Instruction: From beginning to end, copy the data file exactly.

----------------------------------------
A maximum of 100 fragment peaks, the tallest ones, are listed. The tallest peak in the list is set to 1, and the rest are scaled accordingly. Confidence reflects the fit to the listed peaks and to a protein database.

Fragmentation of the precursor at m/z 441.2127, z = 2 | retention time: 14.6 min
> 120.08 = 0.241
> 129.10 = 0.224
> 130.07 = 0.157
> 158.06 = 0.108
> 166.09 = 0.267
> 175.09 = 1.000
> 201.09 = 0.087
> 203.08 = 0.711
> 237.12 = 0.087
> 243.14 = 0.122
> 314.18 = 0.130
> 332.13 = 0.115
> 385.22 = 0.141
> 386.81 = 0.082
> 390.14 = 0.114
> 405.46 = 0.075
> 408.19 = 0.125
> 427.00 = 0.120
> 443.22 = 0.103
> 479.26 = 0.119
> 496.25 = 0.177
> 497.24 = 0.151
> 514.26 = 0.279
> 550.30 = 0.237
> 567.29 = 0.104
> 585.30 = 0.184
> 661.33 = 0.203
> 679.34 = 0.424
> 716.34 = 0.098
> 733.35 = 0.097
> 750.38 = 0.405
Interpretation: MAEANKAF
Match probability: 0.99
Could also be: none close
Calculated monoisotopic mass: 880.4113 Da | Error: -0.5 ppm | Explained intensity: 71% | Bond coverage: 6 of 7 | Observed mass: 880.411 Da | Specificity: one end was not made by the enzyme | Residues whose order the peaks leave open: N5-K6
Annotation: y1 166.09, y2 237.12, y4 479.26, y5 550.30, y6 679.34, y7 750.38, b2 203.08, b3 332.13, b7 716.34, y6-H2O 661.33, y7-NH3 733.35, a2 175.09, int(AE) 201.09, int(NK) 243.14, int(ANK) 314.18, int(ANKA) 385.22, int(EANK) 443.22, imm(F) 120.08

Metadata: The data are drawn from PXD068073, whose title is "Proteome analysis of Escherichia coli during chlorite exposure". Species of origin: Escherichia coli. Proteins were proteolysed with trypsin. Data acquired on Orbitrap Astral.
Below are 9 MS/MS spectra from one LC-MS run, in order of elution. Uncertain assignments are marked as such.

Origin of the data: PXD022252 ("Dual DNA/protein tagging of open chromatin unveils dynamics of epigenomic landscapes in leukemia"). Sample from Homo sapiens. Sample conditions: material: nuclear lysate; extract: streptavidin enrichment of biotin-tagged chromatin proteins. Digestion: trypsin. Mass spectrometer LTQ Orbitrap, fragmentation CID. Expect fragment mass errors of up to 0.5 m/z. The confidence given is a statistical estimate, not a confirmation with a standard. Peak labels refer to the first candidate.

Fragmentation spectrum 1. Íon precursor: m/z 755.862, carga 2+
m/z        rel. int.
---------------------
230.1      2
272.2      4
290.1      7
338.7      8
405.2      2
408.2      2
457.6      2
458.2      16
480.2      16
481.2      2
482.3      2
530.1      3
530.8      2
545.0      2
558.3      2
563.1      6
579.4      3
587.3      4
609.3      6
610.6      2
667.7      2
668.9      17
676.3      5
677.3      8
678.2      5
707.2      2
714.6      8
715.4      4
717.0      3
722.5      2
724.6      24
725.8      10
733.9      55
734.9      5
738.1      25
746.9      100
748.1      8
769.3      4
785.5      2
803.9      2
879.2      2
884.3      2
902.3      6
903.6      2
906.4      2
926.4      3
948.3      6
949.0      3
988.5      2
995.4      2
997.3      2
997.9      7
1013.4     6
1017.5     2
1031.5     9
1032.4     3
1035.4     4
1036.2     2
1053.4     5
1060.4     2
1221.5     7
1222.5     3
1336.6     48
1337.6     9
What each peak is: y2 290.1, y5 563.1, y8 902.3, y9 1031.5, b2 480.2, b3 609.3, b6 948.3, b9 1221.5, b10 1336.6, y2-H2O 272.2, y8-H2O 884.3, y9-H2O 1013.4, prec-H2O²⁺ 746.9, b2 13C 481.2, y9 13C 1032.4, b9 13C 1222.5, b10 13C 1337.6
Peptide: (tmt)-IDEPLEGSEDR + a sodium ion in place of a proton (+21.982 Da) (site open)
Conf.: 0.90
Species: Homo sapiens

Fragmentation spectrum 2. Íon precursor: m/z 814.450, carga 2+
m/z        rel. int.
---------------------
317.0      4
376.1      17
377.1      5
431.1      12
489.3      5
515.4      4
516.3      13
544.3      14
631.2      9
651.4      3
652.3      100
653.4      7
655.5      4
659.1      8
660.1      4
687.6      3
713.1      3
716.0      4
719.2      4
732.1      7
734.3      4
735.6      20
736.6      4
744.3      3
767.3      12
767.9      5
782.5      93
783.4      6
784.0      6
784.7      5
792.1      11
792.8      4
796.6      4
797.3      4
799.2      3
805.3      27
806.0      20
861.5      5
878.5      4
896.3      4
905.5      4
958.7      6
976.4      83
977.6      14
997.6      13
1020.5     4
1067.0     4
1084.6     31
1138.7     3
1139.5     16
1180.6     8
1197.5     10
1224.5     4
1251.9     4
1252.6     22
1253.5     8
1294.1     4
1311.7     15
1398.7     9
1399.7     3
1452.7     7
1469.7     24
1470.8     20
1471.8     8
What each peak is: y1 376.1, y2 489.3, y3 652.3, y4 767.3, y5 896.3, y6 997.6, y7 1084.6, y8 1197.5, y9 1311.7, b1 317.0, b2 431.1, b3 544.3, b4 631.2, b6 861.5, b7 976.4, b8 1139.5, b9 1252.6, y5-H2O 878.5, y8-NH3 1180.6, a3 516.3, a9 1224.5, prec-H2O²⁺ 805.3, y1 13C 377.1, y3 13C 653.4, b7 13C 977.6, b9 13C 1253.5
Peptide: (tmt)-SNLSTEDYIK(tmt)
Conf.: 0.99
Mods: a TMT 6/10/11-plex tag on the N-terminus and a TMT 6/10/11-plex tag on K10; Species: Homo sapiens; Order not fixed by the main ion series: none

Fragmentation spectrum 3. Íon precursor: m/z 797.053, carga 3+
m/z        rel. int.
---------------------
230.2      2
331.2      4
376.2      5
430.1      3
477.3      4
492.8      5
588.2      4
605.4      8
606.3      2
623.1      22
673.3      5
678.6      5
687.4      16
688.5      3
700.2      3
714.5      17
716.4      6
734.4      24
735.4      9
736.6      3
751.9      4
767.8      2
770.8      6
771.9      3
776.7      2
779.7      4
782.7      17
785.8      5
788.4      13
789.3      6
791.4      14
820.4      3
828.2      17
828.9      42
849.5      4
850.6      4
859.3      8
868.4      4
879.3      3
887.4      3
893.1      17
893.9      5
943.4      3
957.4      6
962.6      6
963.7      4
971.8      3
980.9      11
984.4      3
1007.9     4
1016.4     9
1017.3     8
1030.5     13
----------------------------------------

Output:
A maximum of 100 fragment peaks, the tallest ones, are listed. The tallest peak in the list is set to 1, and the rest are scaled accordingly. Confidence reflects the fit to the listed peaks and to a protein database.

Fragmentation of the precursor at m/z 441.2127, z = 2 | retention time: 14.6 min
> 120.08 = 0.241
> 129.10 = 0.224
> 130.07 = 0.157
> 158.06 = 0.108
> 166.09 = 0.267
> 175.09 = 1.000
> 201.09 = 0.087
> 203.08 = 0.711
> 237.12 = 0.087
> 243.14 = 0.122
> 314.18 = 0.130
> 332.13 = 0.115
> 385.22 = 0.141
> 386.81 = 0.082
> 390.14 = 0.114
> 405.46 = 0.075
> 408.19 = 0.125
> 427.00 = 0.120
> 443.22 = 0.103
> 479.26 = 0.119
> 496.25 = 0.177
> 497.24 = 0.151
> 514.26 = 0.279
> 550.30 = 0.237
> 567.29 = 0.104
> 585.30 = 0.184
> 661.33 = 0.203
> 679.34 = 0.424
> 716.34 = 0.098
> 733.35 = 0.097
> 750.38 = 0.405
Interpretation: MAEANKAF
Match probability: 0.99
Could also be: none close
Calculated monoisotopic mass: 880.4113 Da | Error: -0.5 ppm | Explained intensity: 71% | Bond coverage: 6 of 7 | Observed mass: 880.411 Da | Specificity: one end was not made by the enzyme | Residues whose order the peaks leave open: N5-K6
Annotation: y1 166.09, y2 237.12, y4 479.26, y5 550.30, y6 679.34, y7 750.38, b2 203.08, b3 332.13, b7 716.34, y6-H2O 661.33, y7-NH3 733.35, a2 175.09, int(AE) 201.09, int(NK) 243.14, int(ANK) 314.18, int(ANKA) 385.22, int(EANK) 443.22, imm(F) 120.08

Metadata: The data are drawn from PXD068073, whose title is "Proteome analysis of Escherichia coli during chlorite exposure". Species of origin: Escherichia coli. Proteins were proteolysed with trypsin. Data acquired on Orbitrap Astral.
Below are 9 MS/MS spectra from one LC-MS run, in order of elution. Uncertain assignments are marked as such.

Origin of the data: PXD022252 ("Dual DNA/protein tagging of open chromatin unveils dynamics of epigenomic landscapes in leukemia"). Sample from Homo sapiens. Sample conditions: material: nuclear lysate; extract: streptavidin enrichment of biotin-tagged chromatin proteins. Digestion: trypsin. Mass spectrometer LTQ Orbitrap, fragmentation CID. Expect fragment mass errors of up to 0.5 m/z. The confidence given is a statistical estimate, not a confirmation with a standard. Peak labels refer to the first candidate.

Fragmentation spectrum 1. Íon precursor: m/z 755.862, carga 2+
m/z        rel. int.
---------------------
230.1      2
272.2      4
290.1      7
338.7      8
405.2      2
408.2      2
457.6      2
458.2      16
480.2      16
481.2      2
482.3      2
530.1      3
530.8      2
545.0      2
558.3      2
563.1      6
579.4      3
587.3      4
609.3      6
610.6      2
667.7      2
668.9      17
676.3      5
677.3      8
678.2      5
707.2      2
714.6      8
715.4      4
717.0      3
722.5      2
724.6      24
725.8      10
733.9      55
734.9      5
738.1      25
746.9      100
748.1      8
769.3      4
785.5      2
803.9      2
879.2      2
884.3      2
902.3      6
903.6      2
906.4      2
926.4      3
948.3      6
949.0      3
988.5      2
995.4      2
997.3      2
997.9      7
1013.4     6
1017.5     2
1031.5     9
1032.4     3
1035.4     4
1036.2     2
1053.4     5
1060.4     2
1221.5     7
1222.5     3
1336.6     48
1337.6     9
What each peak is: y2 290.1, y5 563.1, y8 902.3, y9 1031.5, b2 480.2, b3 609.3, b6 948.3, b9 1221.5, b10 1336.6, y2-H2O 272.2, y8-H2O 884.3, y9-H2O 1013.4, prec-H2O²⁺ 746.9, b2 13C 481.2, y9 13C 1032.4, b9 13C 1222.5, b10 13C 1337.6
Peptide: (tmt)-IDEPLEGSEDR + a sodium ion in place of a proton (+21.982 Da) (site open)
Conf.: 0.90
Species: Homo sapiens

Fragmentation spectrum 2. Íon precursor: m/z 814.450, carga 2+
m/z        rel. int.
---------------------
317.0      4
376.1      17
377.1      5
431.1      12
489.3      5
515.4      4
516.3      13
544.3      14
631.2      9
651.4      3
652.3      100
653.4      7
655.5      4
659.1      8
660.1      4
687.6      3
713.1      3
716.0      4
719.2      4
732.1      7
734.3      4
735.6      20
736.6      4
744.3      3
767.3      12
767.9      5
782.5      93
783.4      6
784.0      6
784.7      5
792.1      11
792.8      4
796.6      4
797.3      4
799.2      3
805.3      27
806.0      20
861.5      5
878.5      4
896.3      4
905.5      4
958.7      6
976.4      83
977.6      14
997.6      13
1020.5     4
1067.0     4
1084.6     31
1138.7     3
1139.5     16
1180.6     8
1197.5     10
1224.5     4
1251.9     4
1252.6     22
1253.5     8
1294.1     4
1311.7     15
1398.7     9
1399.7     3
1452.7     7
1469.7     24
1470.8     20
1471.8     8
What each peak is: y1 376.1, y2 489.3, y3 652.3, y4 767.3, y5 896.3, y6 997.6, y7 1084.6, y8 1197.5, y9 1311.7, b1 317.0, b2 431.1, b3 544.3, b4 631.2, b6 861.5, b7 976.4, b8 1139.5, b9 1252.6, y5-H2O 878.5, y8-NH3 1180.6, a3 516.3, a9 1224.5, prec-H2O²⁺ 805.3, y1 13C 377.1, y3 13C 653.4, b7 13C 977.6, b9 13C 1253.5
Peptide: (tmt)-SNLSTEDYIK(tmt)
Conf.: 0.99
Mods: a TMT 6/10/11-plex tag on the N-terminus and a TMT 6/10/11-plex tag on K10; Species: Homo sapiens; Order not fixed by the main ion series: none

Fragmentation spectrum 3. Íon precursor: m/z 797.053, carga 3+
m/z        rel. int.
---------------------
230.2      2
331.2      4
376.2      5
430.1      3
477.3      4
492.8      5
588.2      4
605.4      8
606.3      2
623.1      22
673.3      5
678.6      5
687.4      16
688.5      3
700.2      3
714.5      17
716.4      6
734.4      24
735.4      9
736.6      3
751.9      4
767.8      2
770.8      6
771.9      3
776.7      2
779.7      4
782.7      17
785.8      5
788.4      13
789.3      6
791.4      14
820.4      3
828.2      17
828.9      42
849.5      4
850.6      4
859.3      8
868.4      4
879.3      3
887.4      3
893.1      17
893.9      5
943.4      3
957.4      6
962.6      6
963.7      4
971.8      3
980.9      11
984.4      3
1007.9     4
1016.4     9
1017.3     8
1030.5     13